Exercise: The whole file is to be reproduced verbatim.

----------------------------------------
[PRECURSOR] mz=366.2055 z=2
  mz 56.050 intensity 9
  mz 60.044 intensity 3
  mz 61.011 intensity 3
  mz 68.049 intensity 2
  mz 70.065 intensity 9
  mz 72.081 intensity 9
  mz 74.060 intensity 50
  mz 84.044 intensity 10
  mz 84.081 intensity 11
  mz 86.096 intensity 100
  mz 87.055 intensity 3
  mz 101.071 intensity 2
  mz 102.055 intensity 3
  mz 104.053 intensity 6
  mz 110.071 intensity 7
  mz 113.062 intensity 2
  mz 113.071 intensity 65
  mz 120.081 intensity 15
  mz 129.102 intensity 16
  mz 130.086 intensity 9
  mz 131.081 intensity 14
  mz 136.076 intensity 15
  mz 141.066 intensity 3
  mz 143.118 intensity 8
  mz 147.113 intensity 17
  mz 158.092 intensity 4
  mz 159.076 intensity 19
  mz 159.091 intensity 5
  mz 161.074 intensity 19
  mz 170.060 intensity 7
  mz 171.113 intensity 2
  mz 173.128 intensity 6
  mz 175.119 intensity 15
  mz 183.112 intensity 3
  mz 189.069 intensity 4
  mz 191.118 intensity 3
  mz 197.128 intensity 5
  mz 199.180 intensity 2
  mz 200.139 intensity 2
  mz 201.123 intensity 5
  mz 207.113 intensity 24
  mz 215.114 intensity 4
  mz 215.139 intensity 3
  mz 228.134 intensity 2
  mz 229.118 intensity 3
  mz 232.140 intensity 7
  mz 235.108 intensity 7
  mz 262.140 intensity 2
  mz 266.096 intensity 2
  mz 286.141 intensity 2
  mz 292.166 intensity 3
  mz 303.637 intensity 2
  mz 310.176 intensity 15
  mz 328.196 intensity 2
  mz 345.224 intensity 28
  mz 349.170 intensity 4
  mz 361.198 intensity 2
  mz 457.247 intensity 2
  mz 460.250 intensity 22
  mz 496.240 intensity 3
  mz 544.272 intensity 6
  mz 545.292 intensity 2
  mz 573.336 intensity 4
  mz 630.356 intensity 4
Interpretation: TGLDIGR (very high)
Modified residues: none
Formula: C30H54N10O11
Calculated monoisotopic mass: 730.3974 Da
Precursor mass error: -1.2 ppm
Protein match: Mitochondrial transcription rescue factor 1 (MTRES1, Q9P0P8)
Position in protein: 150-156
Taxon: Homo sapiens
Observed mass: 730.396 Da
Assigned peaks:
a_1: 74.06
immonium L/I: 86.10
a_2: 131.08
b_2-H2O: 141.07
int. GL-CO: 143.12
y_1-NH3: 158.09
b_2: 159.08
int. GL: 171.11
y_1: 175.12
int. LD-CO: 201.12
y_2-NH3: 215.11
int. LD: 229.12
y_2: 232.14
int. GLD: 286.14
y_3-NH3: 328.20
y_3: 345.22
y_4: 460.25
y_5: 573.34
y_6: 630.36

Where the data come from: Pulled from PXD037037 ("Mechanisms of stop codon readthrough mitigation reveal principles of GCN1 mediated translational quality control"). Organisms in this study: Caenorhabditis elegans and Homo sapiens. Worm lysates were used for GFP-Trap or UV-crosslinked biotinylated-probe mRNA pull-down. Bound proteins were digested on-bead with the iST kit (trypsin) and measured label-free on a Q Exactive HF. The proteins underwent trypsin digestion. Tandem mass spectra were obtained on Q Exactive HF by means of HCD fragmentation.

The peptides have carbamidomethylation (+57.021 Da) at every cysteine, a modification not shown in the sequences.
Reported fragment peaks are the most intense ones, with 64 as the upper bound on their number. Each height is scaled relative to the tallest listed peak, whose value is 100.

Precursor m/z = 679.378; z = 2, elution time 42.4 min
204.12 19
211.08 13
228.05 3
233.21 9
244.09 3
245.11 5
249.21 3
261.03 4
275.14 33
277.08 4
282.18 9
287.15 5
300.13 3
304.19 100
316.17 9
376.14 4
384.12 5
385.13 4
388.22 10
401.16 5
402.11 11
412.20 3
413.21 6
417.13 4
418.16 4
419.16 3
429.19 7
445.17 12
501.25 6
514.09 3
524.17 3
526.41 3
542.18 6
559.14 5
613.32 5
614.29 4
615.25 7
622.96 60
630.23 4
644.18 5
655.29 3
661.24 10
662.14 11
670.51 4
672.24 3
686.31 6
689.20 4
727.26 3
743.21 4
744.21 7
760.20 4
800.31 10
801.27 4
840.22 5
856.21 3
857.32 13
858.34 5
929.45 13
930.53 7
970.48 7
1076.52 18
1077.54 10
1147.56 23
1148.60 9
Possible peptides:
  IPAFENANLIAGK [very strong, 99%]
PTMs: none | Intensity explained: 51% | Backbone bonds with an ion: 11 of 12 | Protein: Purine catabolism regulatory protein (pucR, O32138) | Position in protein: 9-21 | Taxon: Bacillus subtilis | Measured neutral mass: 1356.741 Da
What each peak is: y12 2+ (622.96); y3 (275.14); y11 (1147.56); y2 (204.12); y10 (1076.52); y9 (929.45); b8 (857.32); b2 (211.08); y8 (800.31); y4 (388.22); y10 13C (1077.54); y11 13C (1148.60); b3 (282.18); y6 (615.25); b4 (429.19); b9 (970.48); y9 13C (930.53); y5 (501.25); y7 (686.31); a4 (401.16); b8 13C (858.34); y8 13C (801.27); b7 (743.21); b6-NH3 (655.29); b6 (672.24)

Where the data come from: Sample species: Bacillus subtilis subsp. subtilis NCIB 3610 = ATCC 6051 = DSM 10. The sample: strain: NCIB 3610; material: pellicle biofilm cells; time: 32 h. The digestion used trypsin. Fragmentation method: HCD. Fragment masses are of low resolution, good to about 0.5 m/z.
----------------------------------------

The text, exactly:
[PRECURSOR] mz=366.2055 z=2
  mz 56.050 intensity 9
  mz 60.044 intensity 3
  mz 61.011 intensity 3
  mz 68.049 intensity 2
  mz 70.065 intensity 9
  mz 72.081 intensity 9
  mz 74.060 intensity 50
  mz 84.044 intensity 10
  mz 84.081 intensity 11
  mz 86.096 intensity 100
  mz 87.055 intensity 3
  mz 101.071 intensity 2
  mz 102.055 intensity 3
  mz 104.053 intensity 6
  mz 110.071 intensity 7
  mz 113.062 intensity 2
  mz 113.071 intensity 65
  mz 120.081 intensity 15
  mz 129.102 intensity 16
  mz 130.086 intensity 9
  mz 131.081 intensity 14
  mz 136.076 intensity 15
  mz 141.066 intensity 3
  mz 143.118 intensity 8
  mz 147.113 intensity 17
  mz 158.092 intensity 4
  mz 159.076 intensity 19
  mz 159.091 intensity 5
  mz 161.074 intensity 19
  mz 170.060 intensity 7
  mz 171.113 intensity 2
  mz 173.128 intensity 6
  mz 175.119 intensity 15
  mz 183.112 intensity 3
  mz 189.069 intensity 4
  mz 191.118 intensity 3
  mz 197.128 intensity 5
  mz 199.180 intensity 2
  mz 200.139 intensity 2
  mz 201.123 intensity 5
  mz 207.113 intensity 24
  mz 215.114 intensity 4
  mz 215.139 intensity 3
  mz 228.134 intensity 2
  mz 229.118 intensity 3
  mz 232.140 intensity 7
  mz 235.108 intensity 7
  mz 262.140 intensity 2
  mz 266.096 intensity 2
  mz 286.141 intensity 2
  mz 292.166 intensity 3
  mz 303.637 intensity 2
  mz 310.176 intensity 15
  mz 328.196 intensity 2
  mz 345.224 intensity 28
  mz 349.170 intensity 4
  mz 361.198 intensity 2
  mz 457.247 intensity 2
  mz 460.250 intensity 22
  mz 496.240 intensity 3
  mz 544.272 intensity 6
  mz 545.292 intensity 2
  mz 573.336 intensity 4
  mz 630.356 intensity 4
Interpretation: TGLDIGR (very high)
Modified residues: none
Formula: C30H54N10O11
Calculated monoisotopic mass: 730.3974 Da
Precursor mass error: -1.2 ppm
Protein match: Mitochondrial transcription rescue factor 1 (MTRES1, Q9P0P8)
Position in protein: 150-156
Taxon: Homo sapiens
Observed mass: 730.396 Da
Assigned peaks:
a_1: 74.06
immonium L/I: 86.10
a_2: 131.08
b_2-H2O: 141.07
int. GL-CO: 143.12
y_1-NH3: 158.09
b_2: 159.08
int. GL: 171.11
y_1: 175.12
int. LD-CO: 201.12
y_2-NH3: 215.11
int. LD: 229.12
y_2: 232.14
int. GLD: 286.14
y_3-NH3: 328.20
y_3: 345.22
y_4: 460.25
y_5: 573.34
y_6: 630.36

Where the data come from: Pulled from PXD037037 ("Mechanisms of stop codon readthrough mitigation reveal principles of GCN1 mediated translational quality control"). Organisms in this study: Caenorhabditis elegans and Homo sapiens. Worm lysates were used for GFP-Trap or UV-crosslinked biotinylated-probe mRNA pull-down. Bound proteins were digested on-bead with the iST kit (trypsin) and measured label-free on a Q Exactive HF. The proteins underwent trypsin digestion. Tandem mass spectra were obtained on Q Exactive HF by means of HCD fragmentation.

The peptides have carbamidomethylation (+57.021 Da) at every cysteine, a modification not shown in the sequences.
Reported fragment peaks are the most intense ones, with 64 as the upper bound on their number. Each height is scaled relative to the tallest listed peak, whose value is 100.

Precursor m/z = 679.378; z = 2, elution time 42.4 min
204.12 19
211.08 13
228.05 3
233.21 9
244.09 3
245.11 5
249.21 3
261.03 4
275.14 33
277.08 4
282.18 9
287.15 5
300.13 3
304.19 100
316.17 9
376.14 4
384.12 5
385.13 4
388.22 10
401.16 5
402.11 11
412.20 3
413.21 6
417.13 4
418.16 4
419.16 3
429.19 7
445.17 12
501.25 6
514.09 3
524.17 3
526.41 3
542.18 6
559.14 5
613.32 5
614.29 4
615.25 7
622.96 60
630.23 4
644.18 5
655.29 3
661.24 10
662.14 11
670.51 4
672.24 3
686.31 6
689.20 4
727.26 3
743.21 4
744.21 7
760.20 4
800.31 10
801.27 4
840.22 5
856.21 3
857.32 13
858.34 5
929.45 13
930.53 7
970.48 7
1076.52 18
1077.54 10
1147.56 23
1148.60 9
Possible peptides:
  IPAFENANLIAGK [very strong, 99%]
PTMs: none | Intensity explained: 51% | Backbone bonds with an ion: 11 of 12 | Protein: Purine catabolism regulatory protein (pucR, O32138) | Position in protein: 9-21 | Taxon: Bacillus subtilis | Measured neutral mass: 1356.741 Da
What each peak is: y12 2+ (622.96); y3 (275.14); y11 (1147.56); y2 (204.12); y10 (1076.52); y9 (929.45); b8 (857.32); b2 (211.08); y8 (800.31); y4 (388.22); y10 13C (1077.54); y11 13C (1148.60); b3 (282.18); y6 (615.25); b4 (429.19); b9 (970.48); y9 13C (930.53); y5 (501.25); y7 (686.31); a4 (401.16); b8 13C (858.34); y8 13C (801.27); b7 (743.21); b6-NH3 (655.29); b6 (672.24)

Where the data come from: Sample species: Bacillus subtilis subsp. subtilis NCIB 3610 = ATCC 6051 = DSM 10. The sample: strain: NCIB 3610; material: pellicle biofilm cells; time: 32 h. The digestion used trypsin. Fragmentation method: HCD. Fragment masses are of low resolution, good to about 0.5 m/z.